The newly refurbished entrance to the Nelson Mandela Centre of Memory
On 27 May 1963, Nelson Mandela arrived at Robben Island as a prisoner for the first time.
Fifty years later, looking back on that tumultuous period in his life, the Nelson Mandela Centre of Memory in Houghton, Johannesburg, celebrated the culmination of a five-year transition that saw Mr. Mandela’s post-presidential office transformed into a public and dialogue facility.
An event at the Centre of Memory showcased the refurbished premises and included a handover ceremony of material to the National Archives of South Africa. The occasion also marked the introduction of Sello Hatang as Chief Executive Officer of the Centre of Memory as of 1 June 2013.
Fond farewells and warm welcomes
Popular television personality Jack Devnarain welcomed guests including Professor Njabulo S. Ndebele, acting chairperson of the Centre of Memory and chairperson of the Mandela Rhodes Foundation.
Referring to Mr. Mandela by his clan name, Madiba, Prof. Ndebele said, “The Centre of Memory is dedicated to honouring Madiba’s formidable legacy. Its three key objectives are to deliver to the world an integrated information resource on the life and times of Nelson Mandela; to convene dialogues on critical social issues of the day; and to share Madiba’s legacy through campaigns such as Mandela Day.”
Bidding farewell to the Centre’s retiring CEO Achmat Dangor, Prof. Ndebele thanked him for his help in effecting the transition and wished him well.
Hatang, who will take over the reins on 1 June, thanked Dangor for having confidence in him and said: “This facility represents the final transition into a physical home for Madiba’s legacy. Madiba does not belong to any one institution, he is a global resource to be shared.”
Sibongiseni Mkhize, the CEO of the Robben Island Museum, spoke of Mr. Mandela’s reference in his autobiography, Long Walk to Freedom, where he referred to his first incarceration on the notorious Robben Island.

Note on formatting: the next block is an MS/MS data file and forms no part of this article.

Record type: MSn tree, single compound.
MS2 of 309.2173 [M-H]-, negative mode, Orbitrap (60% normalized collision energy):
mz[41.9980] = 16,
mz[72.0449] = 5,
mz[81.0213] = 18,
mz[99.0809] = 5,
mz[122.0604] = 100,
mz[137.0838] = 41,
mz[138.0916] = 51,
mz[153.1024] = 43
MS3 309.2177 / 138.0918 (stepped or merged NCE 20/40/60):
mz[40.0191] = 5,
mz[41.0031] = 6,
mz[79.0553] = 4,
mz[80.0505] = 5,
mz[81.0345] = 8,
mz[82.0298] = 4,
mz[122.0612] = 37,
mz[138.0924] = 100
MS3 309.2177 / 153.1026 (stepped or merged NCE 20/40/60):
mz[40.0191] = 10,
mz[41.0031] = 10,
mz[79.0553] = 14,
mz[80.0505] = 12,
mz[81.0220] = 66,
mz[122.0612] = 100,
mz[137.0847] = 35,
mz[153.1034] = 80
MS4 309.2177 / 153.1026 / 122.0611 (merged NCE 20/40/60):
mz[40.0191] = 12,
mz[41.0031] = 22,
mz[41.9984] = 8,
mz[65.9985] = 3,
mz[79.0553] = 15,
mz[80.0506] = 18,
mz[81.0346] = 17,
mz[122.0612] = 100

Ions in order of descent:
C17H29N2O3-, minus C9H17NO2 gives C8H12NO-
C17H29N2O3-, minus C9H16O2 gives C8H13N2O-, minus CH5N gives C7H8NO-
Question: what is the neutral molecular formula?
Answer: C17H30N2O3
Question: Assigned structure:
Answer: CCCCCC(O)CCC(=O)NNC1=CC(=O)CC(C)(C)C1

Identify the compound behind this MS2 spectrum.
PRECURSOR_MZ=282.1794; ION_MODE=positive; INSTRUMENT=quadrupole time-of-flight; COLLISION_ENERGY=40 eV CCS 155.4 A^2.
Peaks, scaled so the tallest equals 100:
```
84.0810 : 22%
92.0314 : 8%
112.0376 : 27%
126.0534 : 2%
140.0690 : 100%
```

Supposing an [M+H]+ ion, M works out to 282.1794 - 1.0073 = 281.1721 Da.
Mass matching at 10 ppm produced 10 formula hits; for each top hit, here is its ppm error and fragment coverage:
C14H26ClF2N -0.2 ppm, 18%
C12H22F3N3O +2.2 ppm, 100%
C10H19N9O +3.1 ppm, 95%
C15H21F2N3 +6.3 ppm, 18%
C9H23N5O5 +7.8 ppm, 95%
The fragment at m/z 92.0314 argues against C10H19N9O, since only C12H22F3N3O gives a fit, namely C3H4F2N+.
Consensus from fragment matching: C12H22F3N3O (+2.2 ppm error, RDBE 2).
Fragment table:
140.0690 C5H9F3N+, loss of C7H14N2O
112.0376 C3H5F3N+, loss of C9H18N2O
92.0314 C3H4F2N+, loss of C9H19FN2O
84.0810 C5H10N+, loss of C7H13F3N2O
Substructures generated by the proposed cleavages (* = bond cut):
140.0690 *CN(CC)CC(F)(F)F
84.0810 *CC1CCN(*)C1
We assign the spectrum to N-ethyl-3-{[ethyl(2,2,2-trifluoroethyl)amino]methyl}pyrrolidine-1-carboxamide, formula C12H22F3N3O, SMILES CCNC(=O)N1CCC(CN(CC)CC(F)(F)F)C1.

He joked that it was probably easier to run the Nelson Mandela Centre of Memory where there was only Mr. Mandela’s legacy to uphold. “At Robben Island Museum we deal with the legacy of thousands of political prisoners. I assure you that together we’ll continue to protect the legacy of Nelson Mandela and that of the political prisoners who were incarcerated at Robben Island and on the mainland.”
He added that South Africa’s narrative of political imprisonment needed to be rewritten to include those held in prisons throughout the country.
The Deputy Director-General of South Africa’s Department of Arts and Culture, Vusi Ndima, spoke about the importance of archives and the role of digitisation in record-keeping.
“Via a process of digitisation, collections – such as documents pertaining to the Rivonia Trial or the Treason Trial – are preserved and information can be made easily accessible,” he said.
Archival handover ceremony
Two archival items were handed over at the event:
- A priceless film archive of South Africa’s Constitutional Assembly received by the National Archives. The digitised and archived coverage was donated by Curious Pictures and recorded in 1996 during the Assembly’s deliberations about a new constitution for South Africa
- An award uncovered during an audit of Mr. Mandela’s awards was handed to Sophia Williams-De Bruyn. Her late husband, Henry Benny De Bruyn, the recipient of the award, was based as the African National Congress’ Chief Representative in Rome and the Vatican during the apartheid years
Deputy President Kgalema Motlanthe, a trustee of the Centre of Memory and a former political prisoner on Robben Island, spoke about the importance of archives in measuring progress towards a goal.
“Distance in a temporal sense is managed by the future as projected by those who came before us,” he said. “We need to go back in time and mine the important resolutions and dreams from the archives to measure how far we’ve come. Thanks to this centre, the students of the future will keep on asking pertinent questions.”
Dangor, the Centre’s outgoing CEO, referred to the two important lessons he learned from Mr. Mandela. One was, that when you are fundraising, “Don’t leave without the cheque.” And, “When you bring people together who agree with one another, that’s a chat. When they disagree and want to talk about it, that’s dialogue.”
Dangor invited guests to browse the Centre’s reading room and spend a moment in Madiba’s post-presidential office – a space that has been preserved exactly as he left it in 2010.
Images from the archive